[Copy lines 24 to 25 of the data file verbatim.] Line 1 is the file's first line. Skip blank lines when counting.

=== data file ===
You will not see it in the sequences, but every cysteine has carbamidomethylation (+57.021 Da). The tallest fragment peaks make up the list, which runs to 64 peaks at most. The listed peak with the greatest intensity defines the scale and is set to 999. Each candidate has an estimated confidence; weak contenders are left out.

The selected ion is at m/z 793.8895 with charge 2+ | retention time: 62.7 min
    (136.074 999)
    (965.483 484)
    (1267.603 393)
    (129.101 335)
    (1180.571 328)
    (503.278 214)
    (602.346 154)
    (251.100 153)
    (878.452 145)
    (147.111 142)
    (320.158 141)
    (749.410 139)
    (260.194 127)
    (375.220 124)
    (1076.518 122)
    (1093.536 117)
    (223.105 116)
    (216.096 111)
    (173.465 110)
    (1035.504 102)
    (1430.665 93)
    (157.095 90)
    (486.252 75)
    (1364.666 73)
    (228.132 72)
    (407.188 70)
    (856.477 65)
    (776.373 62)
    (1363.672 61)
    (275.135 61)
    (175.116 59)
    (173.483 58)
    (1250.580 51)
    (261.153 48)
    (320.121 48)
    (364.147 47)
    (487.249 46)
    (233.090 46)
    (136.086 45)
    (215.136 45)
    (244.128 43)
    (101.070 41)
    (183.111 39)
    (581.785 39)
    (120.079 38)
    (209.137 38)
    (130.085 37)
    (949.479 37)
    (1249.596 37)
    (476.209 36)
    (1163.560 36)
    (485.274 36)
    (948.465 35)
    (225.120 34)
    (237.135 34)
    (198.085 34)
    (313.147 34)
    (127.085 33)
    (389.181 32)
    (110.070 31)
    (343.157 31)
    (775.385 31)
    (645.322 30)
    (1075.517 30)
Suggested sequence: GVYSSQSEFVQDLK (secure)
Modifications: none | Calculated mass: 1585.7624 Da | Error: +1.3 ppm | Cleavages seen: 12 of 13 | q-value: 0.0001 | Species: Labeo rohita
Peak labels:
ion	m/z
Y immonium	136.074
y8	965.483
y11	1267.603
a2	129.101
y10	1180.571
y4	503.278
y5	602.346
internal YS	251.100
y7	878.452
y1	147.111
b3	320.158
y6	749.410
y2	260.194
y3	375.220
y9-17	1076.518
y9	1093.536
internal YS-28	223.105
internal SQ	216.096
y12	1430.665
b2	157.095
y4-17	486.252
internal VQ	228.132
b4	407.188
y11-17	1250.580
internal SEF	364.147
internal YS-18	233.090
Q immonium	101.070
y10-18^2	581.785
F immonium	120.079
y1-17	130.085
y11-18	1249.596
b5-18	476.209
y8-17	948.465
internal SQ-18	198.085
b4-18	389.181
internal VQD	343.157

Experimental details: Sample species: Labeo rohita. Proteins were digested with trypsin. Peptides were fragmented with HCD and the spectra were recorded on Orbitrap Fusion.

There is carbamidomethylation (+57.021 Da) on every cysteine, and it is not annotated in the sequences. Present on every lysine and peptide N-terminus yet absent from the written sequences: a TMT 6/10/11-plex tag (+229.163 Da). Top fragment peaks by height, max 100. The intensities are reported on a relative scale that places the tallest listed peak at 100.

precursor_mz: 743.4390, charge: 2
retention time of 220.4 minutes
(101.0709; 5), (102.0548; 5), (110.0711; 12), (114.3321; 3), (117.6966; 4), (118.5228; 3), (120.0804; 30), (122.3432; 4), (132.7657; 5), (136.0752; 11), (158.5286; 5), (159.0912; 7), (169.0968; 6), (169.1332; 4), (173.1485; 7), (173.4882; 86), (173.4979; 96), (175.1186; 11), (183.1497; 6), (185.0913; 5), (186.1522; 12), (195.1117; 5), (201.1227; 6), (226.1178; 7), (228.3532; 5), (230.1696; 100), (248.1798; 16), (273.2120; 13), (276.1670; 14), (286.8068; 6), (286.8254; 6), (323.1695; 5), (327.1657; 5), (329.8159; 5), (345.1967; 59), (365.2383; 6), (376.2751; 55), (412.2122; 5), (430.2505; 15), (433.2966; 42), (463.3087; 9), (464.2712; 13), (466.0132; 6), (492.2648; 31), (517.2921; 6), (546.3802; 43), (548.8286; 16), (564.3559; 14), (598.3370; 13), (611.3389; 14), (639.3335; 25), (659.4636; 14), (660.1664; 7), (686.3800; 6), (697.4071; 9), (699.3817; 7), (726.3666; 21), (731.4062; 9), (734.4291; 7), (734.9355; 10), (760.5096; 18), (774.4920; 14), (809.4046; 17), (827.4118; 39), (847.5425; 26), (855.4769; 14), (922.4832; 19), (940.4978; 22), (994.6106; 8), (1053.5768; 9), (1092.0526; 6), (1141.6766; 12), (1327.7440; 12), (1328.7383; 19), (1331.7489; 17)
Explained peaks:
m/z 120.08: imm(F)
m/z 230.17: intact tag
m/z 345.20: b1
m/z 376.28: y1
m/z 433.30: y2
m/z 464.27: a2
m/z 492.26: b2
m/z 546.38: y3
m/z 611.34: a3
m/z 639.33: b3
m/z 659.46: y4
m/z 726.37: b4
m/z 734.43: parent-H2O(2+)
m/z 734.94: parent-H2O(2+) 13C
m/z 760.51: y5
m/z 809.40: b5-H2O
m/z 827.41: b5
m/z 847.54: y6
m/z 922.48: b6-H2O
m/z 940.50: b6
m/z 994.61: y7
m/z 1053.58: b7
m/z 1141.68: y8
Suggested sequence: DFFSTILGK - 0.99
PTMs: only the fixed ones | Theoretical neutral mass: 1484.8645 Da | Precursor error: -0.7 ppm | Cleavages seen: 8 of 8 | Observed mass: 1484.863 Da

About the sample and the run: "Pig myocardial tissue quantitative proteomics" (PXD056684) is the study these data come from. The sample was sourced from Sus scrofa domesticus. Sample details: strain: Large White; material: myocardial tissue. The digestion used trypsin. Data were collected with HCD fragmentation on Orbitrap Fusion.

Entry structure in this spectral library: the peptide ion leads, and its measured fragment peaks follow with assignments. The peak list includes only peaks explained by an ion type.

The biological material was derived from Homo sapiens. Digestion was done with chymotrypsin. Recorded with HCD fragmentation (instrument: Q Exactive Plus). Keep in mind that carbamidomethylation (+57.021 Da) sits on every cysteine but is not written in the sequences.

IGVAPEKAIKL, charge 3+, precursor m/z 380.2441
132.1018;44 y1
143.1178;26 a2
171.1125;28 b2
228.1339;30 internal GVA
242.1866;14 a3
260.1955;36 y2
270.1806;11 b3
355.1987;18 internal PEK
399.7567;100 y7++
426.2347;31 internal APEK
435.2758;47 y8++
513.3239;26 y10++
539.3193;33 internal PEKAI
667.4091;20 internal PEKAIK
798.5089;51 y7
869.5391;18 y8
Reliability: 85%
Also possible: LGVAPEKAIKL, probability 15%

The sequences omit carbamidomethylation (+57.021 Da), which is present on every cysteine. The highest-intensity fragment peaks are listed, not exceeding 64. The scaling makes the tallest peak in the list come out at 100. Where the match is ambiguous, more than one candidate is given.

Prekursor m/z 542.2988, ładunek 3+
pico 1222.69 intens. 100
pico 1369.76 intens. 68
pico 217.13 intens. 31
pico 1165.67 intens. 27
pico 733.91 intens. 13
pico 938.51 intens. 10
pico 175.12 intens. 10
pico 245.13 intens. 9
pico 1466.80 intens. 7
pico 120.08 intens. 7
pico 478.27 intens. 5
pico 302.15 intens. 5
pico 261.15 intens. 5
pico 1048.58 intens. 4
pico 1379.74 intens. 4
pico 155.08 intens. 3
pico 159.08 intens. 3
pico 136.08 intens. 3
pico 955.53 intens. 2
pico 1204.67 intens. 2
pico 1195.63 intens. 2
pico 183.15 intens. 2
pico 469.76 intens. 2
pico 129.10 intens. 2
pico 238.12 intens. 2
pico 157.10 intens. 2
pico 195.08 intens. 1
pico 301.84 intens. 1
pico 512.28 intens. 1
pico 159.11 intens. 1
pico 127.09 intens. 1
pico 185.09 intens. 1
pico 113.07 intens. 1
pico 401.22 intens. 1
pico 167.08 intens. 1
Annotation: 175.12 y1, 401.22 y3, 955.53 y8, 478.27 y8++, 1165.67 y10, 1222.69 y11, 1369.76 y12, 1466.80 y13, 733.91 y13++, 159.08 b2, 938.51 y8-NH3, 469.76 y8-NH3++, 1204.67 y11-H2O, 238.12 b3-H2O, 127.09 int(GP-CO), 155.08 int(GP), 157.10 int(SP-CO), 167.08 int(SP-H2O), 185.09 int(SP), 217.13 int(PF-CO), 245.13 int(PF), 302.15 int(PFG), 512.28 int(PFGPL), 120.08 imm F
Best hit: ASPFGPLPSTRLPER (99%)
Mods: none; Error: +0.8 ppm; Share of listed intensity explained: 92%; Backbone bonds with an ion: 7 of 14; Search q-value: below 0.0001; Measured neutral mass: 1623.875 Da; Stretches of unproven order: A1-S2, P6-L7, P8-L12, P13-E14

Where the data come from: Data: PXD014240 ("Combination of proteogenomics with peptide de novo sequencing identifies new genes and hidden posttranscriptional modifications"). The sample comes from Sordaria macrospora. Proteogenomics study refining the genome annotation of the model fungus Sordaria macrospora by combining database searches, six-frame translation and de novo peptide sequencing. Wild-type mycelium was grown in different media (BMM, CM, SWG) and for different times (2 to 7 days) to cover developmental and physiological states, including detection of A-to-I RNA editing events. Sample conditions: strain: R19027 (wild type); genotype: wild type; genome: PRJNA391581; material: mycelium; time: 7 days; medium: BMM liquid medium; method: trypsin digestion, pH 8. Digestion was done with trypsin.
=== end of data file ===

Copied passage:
    (157.095 90)
    (486.252 75)